Among the things he learned from her were techniques of meditation from the Tibetan tradition. “That helped, because I was simultaneously going down to Palo Alto VA hospital to deal with flashbacks,” he says. “Meditation allowed me to begin to get some balance.”

His Christian connection still strong, Steele would go on frequent meditation retreats at a Catholic hermitage in Big Sur, and, for a time, even considered joining the order. But his link with Buddhism was cemented when Willis went on sabbatical and Lama Thubten Yeshe came to teach in her place at UC-Santa Cruz. Not long after, the 16th Karmapa, head of the Kagyu lineage of Tibetan Buddhism, came to town: “I went on a one-week retreat to prepare to meet him. When I went up to get his blessing, we had this exchange: I gave him a rosary and he gave me refuge.”

Now a psychotherapist, Steele runs the Life Transition Institute in Santa Fe, a center built around the body-mind meditation practices pioneered by Dr. Jon Kabat-Zinn. But Steele had several stops en route to New Mexico. He practiced briefly in Seattle, using Buddhist psychotherapy techniques, but he began to receive death threats and left for Portland, Oregon, where he spent many months with the renowned Tibetan teacher Kalu Rinpoche. In those days, the idea of teaching Buddhism never crossed Steele’s mind. But then, nine years ago at a Metta retreat with Joseph Goldstein, co-founder of the Insight Meditation Society (IMS), Steele looked around and realized that he and one Vietnamese practitioner were the only non-whites in the crowd. Steele recalls that he said, “Joseph, something has to change,” to which Goldstein replied, “Yes, but for now just do the practice.”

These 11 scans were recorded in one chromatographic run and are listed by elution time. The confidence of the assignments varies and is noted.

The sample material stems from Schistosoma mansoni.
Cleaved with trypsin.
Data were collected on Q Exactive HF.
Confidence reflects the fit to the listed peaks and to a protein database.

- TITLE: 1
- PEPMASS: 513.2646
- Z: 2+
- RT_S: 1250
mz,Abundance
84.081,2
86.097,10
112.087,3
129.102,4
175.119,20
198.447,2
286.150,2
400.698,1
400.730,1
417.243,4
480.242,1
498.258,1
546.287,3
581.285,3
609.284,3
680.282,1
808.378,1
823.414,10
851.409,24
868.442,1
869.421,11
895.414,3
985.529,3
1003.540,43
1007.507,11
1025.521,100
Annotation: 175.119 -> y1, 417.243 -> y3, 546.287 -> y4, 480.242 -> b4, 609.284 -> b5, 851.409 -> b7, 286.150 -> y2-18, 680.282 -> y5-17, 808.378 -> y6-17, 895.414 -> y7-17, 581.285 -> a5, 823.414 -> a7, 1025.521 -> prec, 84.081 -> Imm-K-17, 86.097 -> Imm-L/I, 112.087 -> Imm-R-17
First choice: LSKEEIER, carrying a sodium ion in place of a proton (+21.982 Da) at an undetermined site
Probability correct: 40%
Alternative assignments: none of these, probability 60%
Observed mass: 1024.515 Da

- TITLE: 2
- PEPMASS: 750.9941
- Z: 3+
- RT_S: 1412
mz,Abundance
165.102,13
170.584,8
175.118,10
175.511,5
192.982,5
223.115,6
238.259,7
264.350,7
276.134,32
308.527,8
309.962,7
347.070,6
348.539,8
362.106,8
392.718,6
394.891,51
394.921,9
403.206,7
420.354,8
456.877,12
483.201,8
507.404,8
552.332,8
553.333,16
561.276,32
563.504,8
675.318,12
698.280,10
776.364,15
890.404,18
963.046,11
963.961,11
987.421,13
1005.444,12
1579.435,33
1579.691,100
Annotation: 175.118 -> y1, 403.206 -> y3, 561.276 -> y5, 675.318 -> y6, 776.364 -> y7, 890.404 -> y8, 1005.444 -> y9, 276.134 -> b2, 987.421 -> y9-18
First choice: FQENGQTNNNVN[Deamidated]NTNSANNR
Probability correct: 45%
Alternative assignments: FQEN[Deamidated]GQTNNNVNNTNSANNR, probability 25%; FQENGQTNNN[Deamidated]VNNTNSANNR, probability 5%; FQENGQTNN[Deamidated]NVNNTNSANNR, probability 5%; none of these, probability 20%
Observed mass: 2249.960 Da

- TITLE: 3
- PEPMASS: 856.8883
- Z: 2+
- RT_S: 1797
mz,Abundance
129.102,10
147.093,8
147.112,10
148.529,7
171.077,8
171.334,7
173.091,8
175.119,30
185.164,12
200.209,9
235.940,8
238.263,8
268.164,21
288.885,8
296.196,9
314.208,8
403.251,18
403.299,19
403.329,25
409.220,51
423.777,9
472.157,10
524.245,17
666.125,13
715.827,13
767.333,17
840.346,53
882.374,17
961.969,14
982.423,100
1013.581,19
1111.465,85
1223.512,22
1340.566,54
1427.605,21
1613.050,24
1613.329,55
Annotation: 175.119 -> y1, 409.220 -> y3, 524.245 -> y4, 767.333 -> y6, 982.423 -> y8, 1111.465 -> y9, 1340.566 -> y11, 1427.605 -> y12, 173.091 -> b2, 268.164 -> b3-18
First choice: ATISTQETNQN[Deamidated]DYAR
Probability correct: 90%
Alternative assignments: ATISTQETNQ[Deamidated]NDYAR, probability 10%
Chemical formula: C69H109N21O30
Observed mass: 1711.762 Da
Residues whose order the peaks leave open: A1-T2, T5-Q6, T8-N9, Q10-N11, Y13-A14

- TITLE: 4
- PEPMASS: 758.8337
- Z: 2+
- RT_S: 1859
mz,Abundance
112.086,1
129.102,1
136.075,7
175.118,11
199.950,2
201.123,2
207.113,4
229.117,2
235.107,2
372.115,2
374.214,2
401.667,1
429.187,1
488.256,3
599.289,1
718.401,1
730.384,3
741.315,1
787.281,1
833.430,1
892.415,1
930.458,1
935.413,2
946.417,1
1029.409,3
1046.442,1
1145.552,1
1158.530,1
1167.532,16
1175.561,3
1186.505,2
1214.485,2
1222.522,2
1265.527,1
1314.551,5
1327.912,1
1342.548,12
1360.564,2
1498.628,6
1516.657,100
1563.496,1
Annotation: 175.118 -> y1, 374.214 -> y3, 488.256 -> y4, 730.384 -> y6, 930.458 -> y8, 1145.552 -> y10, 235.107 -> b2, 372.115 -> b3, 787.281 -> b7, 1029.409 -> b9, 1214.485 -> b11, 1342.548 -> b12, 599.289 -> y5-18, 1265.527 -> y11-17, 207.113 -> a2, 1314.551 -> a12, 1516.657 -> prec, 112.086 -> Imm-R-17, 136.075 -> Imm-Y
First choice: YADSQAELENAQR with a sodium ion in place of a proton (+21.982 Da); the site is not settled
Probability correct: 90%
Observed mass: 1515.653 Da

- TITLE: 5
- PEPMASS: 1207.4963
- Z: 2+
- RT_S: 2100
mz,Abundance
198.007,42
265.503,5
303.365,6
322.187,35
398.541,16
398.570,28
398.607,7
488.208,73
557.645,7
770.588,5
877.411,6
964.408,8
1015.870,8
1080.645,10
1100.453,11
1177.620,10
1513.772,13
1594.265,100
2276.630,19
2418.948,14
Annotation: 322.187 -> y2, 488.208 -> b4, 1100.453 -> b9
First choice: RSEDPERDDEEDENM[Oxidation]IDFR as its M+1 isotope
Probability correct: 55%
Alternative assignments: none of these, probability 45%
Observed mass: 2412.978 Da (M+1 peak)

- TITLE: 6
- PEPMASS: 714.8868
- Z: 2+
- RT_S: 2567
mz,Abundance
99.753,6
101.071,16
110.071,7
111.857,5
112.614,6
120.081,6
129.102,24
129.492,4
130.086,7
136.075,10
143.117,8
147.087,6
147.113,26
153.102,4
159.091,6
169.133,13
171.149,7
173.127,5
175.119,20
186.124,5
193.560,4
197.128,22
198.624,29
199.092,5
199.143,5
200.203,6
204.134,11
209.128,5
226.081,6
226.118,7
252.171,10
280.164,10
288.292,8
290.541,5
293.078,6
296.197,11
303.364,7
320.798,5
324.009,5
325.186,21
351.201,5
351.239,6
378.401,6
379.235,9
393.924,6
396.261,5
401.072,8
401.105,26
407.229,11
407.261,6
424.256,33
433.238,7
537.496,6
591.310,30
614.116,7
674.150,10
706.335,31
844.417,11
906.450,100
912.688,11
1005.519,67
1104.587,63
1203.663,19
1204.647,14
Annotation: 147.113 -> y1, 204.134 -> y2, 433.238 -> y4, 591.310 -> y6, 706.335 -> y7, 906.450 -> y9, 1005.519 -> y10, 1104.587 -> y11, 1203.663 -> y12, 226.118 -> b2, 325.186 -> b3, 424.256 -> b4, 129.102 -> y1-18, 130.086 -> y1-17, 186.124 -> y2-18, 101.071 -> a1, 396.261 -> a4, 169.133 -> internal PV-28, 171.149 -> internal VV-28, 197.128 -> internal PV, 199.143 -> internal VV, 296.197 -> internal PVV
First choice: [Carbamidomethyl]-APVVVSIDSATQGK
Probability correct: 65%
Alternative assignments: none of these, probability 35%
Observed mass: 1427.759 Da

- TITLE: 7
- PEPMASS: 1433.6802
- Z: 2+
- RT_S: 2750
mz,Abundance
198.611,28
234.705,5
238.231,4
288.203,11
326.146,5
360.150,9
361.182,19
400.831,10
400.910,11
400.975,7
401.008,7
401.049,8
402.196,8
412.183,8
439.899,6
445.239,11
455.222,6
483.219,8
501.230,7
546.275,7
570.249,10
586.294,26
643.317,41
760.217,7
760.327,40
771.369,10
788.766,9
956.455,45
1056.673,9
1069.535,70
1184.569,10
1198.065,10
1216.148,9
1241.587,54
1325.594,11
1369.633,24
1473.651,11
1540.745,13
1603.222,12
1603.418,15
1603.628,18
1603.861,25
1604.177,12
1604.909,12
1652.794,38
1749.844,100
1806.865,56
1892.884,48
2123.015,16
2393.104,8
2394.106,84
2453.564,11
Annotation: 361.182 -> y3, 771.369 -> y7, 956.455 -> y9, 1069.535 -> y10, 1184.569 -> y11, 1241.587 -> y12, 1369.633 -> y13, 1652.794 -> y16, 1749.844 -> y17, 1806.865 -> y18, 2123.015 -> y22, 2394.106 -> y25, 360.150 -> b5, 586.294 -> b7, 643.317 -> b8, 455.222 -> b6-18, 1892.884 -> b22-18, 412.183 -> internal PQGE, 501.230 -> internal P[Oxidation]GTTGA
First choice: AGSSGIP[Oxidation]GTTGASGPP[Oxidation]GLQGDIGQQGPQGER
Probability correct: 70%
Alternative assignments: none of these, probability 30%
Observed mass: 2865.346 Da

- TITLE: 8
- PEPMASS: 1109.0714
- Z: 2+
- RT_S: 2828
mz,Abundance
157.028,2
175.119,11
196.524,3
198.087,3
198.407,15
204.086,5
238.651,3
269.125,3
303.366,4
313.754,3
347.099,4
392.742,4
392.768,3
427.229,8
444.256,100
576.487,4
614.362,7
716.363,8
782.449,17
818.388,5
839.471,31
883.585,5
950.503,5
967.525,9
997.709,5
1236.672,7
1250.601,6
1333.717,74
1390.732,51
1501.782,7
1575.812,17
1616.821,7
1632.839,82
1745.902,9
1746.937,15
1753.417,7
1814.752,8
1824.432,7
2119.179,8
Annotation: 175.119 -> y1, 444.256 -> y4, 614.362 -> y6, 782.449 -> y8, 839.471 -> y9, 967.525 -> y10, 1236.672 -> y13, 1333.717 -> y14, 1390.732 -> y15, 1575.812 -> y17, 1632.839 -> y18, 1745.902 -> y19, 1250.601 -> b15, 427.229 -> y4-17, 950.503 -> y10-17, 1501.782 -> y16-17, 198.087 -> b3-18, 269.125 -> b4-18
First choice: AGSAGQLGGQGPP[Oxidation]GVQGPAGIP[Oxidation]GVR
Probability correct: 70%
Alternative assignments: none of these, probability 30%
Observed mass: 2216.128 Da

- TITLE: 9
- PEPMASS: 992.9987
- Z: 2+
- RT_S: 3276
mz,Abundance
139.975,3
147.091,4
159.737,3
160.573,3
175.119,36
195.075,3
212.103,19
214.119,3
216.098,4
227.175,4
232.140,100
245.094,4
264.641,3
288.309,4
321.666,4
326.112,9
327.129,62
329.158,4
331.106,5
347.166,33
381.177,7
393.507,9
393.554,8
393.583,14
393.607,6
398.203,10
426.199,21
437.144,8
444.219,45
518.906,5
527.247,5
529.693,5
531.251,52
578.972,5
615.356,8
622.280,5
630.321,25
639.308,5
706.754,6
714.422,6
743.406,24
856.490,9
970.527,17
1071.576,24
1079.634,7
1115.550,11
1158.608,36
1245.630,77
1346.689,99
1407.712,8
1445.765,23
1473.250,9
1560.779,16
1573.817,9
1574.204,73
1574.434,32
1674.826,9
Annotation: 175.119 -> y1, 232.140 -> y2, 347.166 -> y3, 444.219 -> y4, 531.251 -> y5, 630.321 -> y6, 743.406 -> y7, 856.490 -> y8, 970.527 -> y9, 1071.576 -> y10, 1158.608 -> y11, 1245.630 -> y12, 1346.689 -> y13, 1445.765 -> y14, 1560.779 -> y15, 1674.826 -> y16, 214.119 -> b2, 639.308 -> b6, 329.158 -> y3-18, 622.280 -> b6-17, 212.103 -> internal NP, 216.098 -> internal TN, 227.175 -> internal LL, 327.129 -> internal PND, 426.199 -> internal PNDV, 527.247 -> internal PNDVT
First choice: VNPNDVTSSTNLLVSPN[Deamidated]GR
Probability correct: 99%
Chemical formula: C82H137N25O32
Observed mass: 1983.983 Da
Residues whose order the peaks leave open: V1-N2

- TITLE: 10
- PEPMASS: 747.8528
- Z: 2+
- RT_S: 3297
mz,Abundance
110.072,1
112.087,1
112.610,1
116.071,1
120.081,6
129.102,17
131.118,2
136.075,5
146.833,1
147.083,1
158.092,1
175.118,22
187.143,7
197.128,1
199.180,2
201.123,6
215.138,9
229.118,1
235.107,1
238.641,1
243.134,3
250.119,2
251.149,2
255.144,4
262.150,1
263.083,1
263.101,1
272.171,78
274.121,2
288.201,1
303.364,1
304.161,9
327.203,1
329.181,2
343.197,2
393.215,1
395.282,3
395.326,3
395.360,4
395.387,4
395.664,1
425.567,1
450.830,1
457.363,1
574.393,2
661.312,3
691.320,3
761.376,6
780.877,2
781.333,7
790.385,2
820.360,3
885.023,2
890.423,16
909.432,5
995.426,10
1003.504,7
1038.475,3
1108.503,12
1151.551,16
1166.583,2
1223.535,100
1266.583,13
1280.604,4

Steele did. But eventually, during a retreat in Santa Fe, he told Jack Kornfield, another IMS co-founder, that he was ready to teach. “I saw myself starting to become a closet practitioner, and I didn’t want to do that,” he says now. And how does his Christian family back on Pawleys Island take his new role? “They all accept what I do. People walk their practice there. They have a deep understanding of what practice is.”

Not everyone involved in mainstream Buddhism is sitting with hands folded in their laps when it comes to diversifying the sangha. Spirit Rock in Woodacre, California, for example, is opening a new center in the heart of Oakland. Ralph Steele sees such steps as positive, but not enough. “More people are speaking it than actually doing anything,” he says sadly. Where efforts are being made, the transition is not always easy. Steele recalls a diversity training day at Spirit Rock when discussion turned to the idea of proactively seeking out Buddhists of color. “They got the message that their sangha wouldn’t be the same and they got scared,” he remembers. “The reaction was: ‘I don’t know if I could handle that kind of shift.’ They had to sit with that and assimilate it.”

So where are the black Buddhists, if not in the sanghas of the mainstream schools? Robina Courtin, an Australian nun who heads a dharma prison project, has a ready answer: “They are all in prison.”

Joseph Jarman, whose own son is behind bars, reluctantly agrees. “The vast majority of them are.” The reason, he says, is that only in prison do many African-Americans encounter the dharma. “In our culture, many people commit crimes because of psychological perspectives of the Devil or some negative energy overtaking them,” says Jarman, who runs a martial arts dojo and leads a multicultural sangha in Brooklyn. “Buddhism doesn’t have those perspectives, but instead offers tools for dealing with non-positive energy.”